Reading the Saundarya Lahari – XIII
“She is thus the beginning and end of the process of divinization, enabling all beings, gods and humans, to become more, even up to a final blissful immersion within Her. To participate in Her bliss, novice practitioners – including attentive readers – must assent to a gradual but ultimately complete deconstruction and enhancement of their own bodies, sensations, pleasures, and relationships. One loses all of this, regains it, and then is able to see Her directly and completely. The key to entering Her world seems to be a combination of reverence, intellect, and intense curiosity, which together make deepening interior vision possible.”
Francis X. Clooney, Divine Mother, Blessed Mother: Hindu Goddesses and the Virgin Mary p177
“She the primordial Śakti who excels all and who in Her own nature is eternal, limitless bliss, is the seed of all the moving and motionless things which are to be, and is the pure mirror in which Śiva experiences Himself.”
Kāmakalāvilāsa verse 2
Now for some brief notes on verses 23-24 of Saundaryalahari.
After you’ve taken the left side of Śiva’s body
Your mind is still unsatisfied,
So I wonder if you’ve taken the other half too:
Your form appears entirely red,
it bends a bit on account of your breasts
Your eyes are three,
Your forehead marked with the crescent moon.
(transl. Clooney, 2005, p53)
Just as verse 22 (see previous post) stressed the intersubjective becoming of devi and devotee, verse 23 stresses the fusion and indivisibility of the goddess and Śiva – with an obvious nod in the direction of Ardhanarishvara -to the extent that her form displays the features commonly associated with those of Śiva – “his” three eyes, and the crescent moon. Once again, her form is red in colour (see Saundarya Lahari – IX for related discussion) and I feel that we might imagine here, that the poet is responding to the goddess’ shimmering form – within which “hints” of Śiva’s subsumed presence – such as the three eyes, or the crescent moon – momentarily appearing, as though in an overlapping montage or holograph. Such shifting visualisations – indicating poetic bewilderment, uncertainty and multiple possibilities – recur throught the text, and we should always bear in mind that the goddess is the supreme agent here – that, through the verses, we are drawn into her world, where every detail of her form suggests a wealth of sacramental imagery; where each encounter generates appropriate moods and insights.
Some commentaries explain the line that the goddess’ form “bends a bit on account of [her] breasts” as referring to the goddess’ maternal, nurturing capacity. This is certainly a possible interpretation, yet as I have noted previously in this series (see Saundarya Lahari – VI) there is a tendency on the part of some contemporary commentators of Saundaryalahari to avoid or underplay the sensuous or erotic mood – the Śṛṅgāra rasa which permeates and powers Saundaryalahari impelling the fusion of devotee and devi (verse 22) as much as it does the nondifference of the goddess and Śiva (verse 23). After all, the Lalitā-sahasranāma gives her the epithet Śṛṅgāra rasa sampūrņā – “She who is the embodiment of the mood of love” (v376).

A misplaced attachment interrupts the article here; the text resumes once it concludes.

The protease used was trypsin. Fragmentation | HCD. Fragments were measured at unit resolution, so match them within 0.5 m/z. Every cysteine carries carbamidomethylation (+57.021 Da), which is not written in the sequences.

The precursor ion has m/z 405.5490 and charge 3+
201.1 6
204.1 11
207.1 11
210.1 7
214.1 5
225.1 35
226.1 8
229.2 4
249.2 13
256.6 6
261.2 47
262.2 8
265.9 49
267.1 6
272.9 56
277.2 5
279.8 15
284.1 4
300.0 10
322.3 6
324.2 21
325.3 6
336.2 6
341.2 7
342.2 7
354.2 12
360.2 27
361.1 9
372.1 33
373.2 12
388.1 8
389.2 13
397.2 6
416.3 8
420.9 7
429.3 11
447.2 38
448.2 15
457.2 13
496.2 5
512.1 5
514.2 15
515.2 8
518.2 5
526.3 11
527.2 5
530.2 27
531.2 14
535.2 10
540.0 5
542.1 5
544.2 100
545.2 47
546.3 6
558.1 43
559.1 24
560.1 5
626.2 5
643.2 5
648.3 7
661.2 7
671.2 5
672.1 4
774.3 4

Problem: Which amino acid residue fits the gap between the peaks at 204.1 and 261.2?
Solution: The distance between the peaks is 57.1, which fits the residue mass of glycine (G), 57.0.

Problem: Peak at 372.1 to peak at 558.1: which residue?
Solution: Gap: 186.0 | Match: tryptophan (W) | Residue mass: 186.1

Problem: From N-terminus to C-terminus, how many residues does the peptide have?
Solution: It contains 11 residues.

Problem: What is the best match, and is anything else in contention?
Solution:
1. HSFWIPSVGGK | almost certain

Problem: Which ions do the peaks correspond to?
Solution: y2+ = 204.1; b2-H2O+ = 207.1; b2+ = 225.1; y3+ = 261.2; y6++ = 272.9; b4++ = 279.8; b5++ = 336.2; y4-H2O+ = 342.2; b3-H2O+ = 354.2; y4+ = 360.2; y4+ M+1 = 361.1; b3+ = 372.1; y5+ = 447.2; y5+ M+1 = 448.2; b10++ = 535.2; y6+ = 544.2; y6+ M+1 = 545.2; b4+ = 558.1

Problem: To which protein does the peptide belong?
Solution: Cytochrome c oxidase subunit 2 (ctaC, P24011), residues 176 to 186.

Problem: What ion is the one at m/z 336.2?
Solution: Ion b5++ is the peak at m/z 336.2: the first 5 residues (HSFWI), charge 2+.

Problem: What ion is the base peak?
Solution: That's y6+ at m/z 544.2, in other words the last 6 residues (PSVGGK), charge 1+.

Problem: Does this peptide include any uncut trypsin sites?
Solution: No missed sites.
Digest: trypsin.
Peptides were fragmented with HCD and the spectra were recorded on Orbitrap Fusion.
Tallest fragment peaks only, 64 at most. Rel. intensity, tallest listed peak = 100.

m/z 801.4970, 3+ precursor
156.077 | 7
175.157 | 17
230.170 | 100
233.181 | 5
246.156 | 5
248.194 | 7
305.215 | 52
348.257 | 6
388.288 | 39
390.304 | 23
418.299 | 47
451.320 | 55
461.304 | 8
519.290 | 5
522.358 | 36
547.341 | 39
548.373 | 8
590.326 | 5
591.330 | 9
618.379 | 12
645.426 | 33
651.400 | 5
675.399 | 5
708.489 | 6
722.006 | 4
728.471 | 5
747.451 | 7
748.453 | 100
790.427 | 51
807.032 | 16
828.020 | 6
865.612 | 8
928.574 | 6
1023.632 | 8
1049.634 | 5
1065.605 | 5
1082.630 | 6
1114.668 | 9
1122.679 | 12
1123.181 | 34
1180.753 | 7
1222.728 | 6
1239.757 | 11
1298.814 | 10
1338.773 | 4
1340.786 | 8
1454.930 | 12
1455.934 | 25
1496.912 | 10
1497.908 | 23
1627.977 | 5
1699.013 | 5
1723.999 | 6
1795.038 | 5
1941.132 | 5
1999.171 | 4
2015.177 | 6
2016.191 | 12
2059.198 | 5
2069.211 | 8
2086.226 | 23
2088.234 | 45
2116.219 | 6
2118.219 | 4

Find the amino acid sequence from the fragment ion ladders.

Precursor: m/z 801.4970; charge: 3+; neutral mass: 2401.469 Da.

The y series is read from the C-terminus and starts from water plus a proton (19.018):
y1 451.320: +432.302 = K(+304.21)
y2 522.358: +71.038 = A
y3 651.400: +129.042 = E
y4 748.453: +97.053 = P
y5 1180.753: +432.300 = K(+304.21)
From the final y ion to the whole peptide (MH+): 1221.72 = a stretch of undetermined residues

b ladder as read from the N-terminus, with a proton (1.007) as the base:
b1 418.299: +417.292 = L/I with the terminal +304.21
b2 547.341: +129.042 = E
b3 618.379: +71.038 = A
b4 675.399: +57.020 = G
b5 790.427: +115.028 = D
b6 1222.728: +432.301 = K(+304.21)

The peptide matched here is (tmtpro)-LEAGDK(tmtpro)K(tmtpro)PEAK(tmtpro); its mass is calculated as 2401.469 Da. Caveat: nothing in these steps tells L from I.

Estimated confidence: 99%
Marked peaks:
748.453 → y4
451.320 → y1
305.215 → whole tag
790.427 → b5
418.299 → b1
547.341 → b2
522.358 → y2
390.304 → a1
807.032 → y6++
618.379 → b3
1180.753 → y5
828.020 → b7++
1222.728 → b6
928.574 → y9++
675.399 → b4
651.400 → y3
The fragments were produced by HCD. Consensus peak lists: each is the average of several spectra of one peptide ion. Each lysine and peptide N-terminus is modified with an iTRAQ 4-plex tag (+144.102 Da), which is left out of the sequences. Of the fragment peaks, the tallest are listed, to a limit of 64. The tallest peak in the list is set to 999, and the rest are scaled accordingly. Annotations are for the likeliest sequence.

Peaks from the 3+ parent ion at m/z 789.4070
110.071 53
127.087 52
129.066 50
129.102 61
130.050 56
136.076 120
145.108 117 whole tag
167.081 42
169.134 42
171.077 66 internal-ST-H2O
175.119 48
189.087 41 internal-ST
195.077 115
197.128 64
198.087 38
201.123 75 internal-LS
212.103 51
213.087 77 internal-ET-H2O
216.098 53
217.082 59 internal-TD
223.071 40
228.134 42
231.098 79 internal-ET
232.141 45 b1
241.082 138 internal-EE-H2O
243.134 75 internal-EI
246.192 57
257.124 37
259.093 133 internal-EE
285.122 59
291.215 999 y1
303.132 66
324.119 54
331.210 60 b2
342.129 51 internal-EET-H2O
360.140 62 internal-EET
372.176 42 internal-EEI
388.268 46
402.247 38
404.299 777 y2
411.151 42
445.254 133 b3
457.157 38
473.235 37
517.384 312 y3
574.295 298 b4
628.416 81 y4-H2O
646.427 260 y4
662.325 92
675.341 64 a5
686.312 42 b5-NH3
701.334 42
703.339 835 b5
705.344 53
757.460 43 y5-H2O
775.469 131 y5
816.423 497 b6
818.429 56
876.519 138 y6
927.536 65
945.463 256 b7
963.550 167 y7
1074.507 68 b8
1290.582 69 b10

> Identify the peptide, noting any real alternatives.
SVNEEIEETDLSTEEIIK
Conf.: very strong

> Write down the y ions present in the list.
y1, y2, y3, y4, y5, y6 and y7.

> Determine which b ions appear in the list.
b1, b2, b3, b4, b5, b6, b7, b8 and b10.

The Arranger brings forth the world,
Hari sustains it,
Rudra destroys it,
The Lord conceals it and makes his form disappear as well,
But Śiva, ever first, graces all this,
Obeying the command of Your subtly knit, fresh, gentle brows.
(transl. Clooney, 2005, p53)
Again, this verse stresses the supremacy of the goddess – that the cosmological tattvic processes (Brahma – creation; Hari, i.e Viṣņu – preservation; Rudra – destruction; Iśvara – obscuration; and grace – Sadāśiva) all depend from her – that she is the ultimate agentive power. In the Lalitā-sahasranāma, devi is called Panca pretāsanāsīā (v249) – “She who sits on the seat formed by five corpses” (i.e. Brahma, Viṣņu, Rudra, Iśvara, Sadāśiva).
The five powers (pancakṛtyas) of Śiva are a central theme in Śaivite soteriology – both in terms of the tattvic cycles of emission (sṛṣṭimārga) and reabsorption (samhāramārga) and structuring principles in ritual. Ritualised divinisation, for example, homologises the five pancakṛtyas with parts of the body of the devotee.
Both these verses reiterate the opening statement of Saundaryalahari (see Saundarya Lahari – II and Saundarya Lahari – III-2) that although the goddess is Śiva’s consort, he is dependent on her, and that she is adored by the gods, and that their power to act derives from her.
Arthur Avalon Anandalahari (Ganesh & Co., 1953)
Arthur Avalon Kāma-Kalā-Vilāsa (Ganesh & Co., 1961)
Francis X. Clooney, Divine Mother, Blessed Mother: Hindu Goddesses and the Virgin Mary (Oxford University Press, 2005)
Vidya Dehejia, The Body Adorned: Sacred and Profane in Indian Art (Columbia University Press, 2013)
K.V. Dev (ed) The Thousand Names of the Divine Mother: Sri Lalita Sahasranama, with Commentary (Mata Amritanandamayi Center, 1996)
Ellen Goldberg, The Lord Who is Half Woman: Ardhanarishvara in Indian and Feminist Perspective (State University of New York, 2002)
Meera Kachroo, The Goddess and Her Powers: The Tantric Identities of the Saundarya Lahari (MA Thesis, McGill University, June 2005)
A.K. Ramanujan Speaking of Siva (Harmandsworth, 1973)
David Shulman, More than Real: A History of the Imagination in South India (Harvard University Press, 2012)
Pandit S. Subrahmanya Sastri and T.R. Srinivasa Ayyangar, Saundarya Lahari (Theosophical Publishing House, 1948)